Her second live album, released that year, contained her rather shy, almost casual invitation to join her in singing "We Shall Overcome." Both of these songs had a galvanizing effect on me and my friends. We joined CORE, the congress of racial equality. We joined hands and we sang and we demonstrated and we started writing songs and we were doing this out of Orange County, the bastion of the ultra-conservative John Birch society. But it was happening all over America and when I saw that Joan Baez was marching with Martin Luther King, I felt that I was represented there and that they were marching for all of us.

And that they were marching for, to paraphrase Langston Hughes, the America that has never been yet and yet must be. [Applause] There's not a way to quantify what Joan Baez means to people of my generation who grew up listening to her voice, leading us in singing "We Shall Overcome." And when I hear the recording now I feel a deep sadness that the song is as needed now as it was then. Now even more. [Applause]

The changes that began happening in the Sixties are still happening and the injustice we opposed then we must still oppose and we need to be empowered now as much as we have ever needed to be empowered.

To track Joan Baez's involvement in human rights and social justice is to chart the evolution of our own moral awakening and of our own growing planetary consciousness. Her example has been, from the beginning, empowering for women and for man. Of course, women are smarter and it's taken men a little longer to realize that we were being empowered too. But that's right. Joan Baez empowered me and countless people like me to sing and play guitar when I was a kid not that much younger than her and to find my voice and to eventually try to use it to make the changes I need to see in the world.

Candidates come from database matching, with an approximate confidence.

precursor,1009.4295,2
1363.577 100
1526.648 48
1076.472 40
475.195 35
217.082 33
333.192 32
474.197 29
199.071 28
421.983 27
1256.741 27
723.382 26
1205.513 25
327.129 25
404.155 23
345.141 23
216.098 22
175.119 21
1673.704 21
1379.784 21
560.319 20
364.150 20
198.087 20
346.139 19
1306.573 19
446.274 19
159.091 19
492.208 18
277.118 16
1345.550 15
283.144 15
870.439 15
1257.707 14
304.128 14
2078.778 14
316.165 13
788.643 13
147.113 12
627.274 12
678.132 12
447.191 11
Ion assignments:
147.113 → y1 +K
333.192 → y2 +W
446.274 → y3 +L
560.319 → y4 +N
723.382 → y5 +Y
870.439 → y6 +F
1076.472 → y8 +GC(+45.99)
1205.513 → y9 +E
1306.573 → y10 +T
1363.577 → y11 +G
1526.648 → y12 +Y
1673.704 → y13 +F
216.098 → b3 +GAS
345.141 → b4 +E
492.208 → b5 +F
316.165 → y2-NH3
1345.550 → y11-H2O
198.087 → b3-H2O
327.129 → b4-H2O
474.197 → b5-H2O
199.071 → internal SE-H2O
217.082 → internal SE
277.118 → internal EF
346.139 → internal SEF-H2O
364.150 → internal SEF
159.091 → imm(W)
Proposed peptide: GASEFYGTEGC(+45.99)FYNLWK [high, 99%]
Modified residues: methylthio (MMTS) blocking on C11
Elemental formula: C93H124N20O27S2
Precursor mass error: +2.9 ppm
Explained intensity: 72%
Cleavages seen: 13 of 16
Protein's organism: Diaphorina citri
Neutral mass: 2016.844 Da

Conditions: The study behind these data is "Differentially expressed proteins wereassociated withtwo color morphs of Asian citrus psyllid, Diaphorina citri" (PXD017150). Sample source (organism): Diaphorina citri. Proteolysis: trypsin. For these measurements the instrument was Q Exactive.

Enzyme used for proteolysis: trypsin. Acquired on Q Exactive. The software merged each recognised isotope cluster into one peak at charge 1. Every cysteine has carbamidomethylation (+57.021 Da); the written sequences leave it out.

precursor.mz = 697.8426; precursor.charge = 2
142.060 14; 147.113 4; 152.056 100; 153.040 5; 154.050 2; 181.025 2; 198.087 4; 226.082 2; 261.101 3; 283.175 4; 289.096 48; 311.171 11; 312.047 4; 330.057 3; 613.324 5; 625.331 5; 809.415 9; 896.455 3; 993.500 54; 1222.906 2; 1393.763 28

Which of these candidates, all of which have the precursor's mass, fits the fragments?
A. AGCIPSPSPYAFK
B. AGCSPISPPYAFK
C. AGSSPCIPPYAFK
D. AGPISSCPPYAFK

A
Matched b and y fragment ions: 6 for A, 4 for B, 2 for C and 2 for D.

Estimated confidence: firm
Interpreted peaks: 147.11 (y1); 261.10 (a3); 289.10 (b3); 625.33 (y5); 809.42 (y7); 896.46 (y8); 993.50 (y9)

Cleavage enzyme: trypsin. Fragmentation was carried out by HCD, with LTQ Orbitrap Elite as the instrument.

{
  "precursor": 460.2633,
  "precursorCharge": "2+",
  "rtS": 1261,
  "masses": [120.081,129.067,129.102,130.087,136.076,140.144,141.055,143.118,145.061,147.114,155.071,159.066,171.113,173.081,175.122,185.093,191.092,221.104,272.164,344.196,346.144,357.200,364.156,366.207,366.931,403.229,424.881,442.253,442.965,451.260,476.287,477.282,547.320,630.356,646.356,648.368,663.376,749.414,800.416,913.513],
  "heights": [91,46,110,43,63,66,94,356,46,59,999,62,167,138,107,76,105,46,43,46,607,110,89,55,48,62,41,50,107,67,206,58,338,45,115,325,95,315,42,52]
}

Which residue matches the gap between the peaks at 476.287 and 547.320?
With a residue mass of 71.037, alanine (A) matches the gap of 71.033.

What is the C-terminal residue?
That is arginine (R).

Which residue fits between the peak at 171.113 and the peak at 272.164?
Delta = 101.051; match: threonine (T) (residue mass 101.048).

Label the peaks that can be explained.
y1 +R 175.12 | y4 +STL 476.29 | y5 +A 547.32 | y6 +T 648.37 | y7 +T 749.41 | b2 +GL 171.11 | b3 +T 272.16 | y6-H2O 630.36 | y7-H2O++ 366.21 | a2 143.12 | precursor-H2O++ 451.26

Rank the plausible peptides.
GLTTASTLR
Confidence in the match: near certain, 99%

So, it is my honor and my pleasure, and a recognition long, long overdue, to welcome Joan Baez to the Rock and Roll Hall of Fame.

Joan Baez Pleads for Social Justice in Moving Rock Hall of Fame Speech

It gives me enormous pleasure to accept this prestigious and very cool award tonight. Thank you to the Hall of Fame for this somewhat unlikely induction. Especially thanks to my manager, Mark Spector, for having kept my career visible, viable and vibrant.

I'm aware that I'm speaking to many young people who, without this induction to the Rock and Roll Hall of Fame, would have no clue who I am. [Laughter] My granddaughter had no clue who I was. [Laughter] Until I took her backstage at the Taylor Swift concert where she got a selfie, an autograph, a T-shirt and newfound respect for her grandmother.

While one cannot say I'm a rock & roll artist, one cannot overlook the folk music of the 'Sixties and the immense effect it had on popular music including rock & roll. Nor can anyone overlook the roll that I played in that phenomenon. I was lucky enough to have found my voice when coffee shops were the order of the day. My first job in music was on Tuesday nights at Club 47 in Harvard Square where I sang three sets, made 15 dollars a night, all as I gleefully flunked out of college.

I owe my beginnings to the friends and folk artists whom I picked up the chords, the melodies, the finger pickings and the budding repertoire. Again, at the right place and time, I knew and was friends with most of the rock & roll idols of the Sixties and Seventies. Some of those friendships I treasure to this day. Most of us in the community of both folk and rock music share with each other the similarities and differences of how we got to where we are today. We also share the awareness of the blessed and the bizarre, which accompanies us in our everyday lives. Lives which are seldom really final.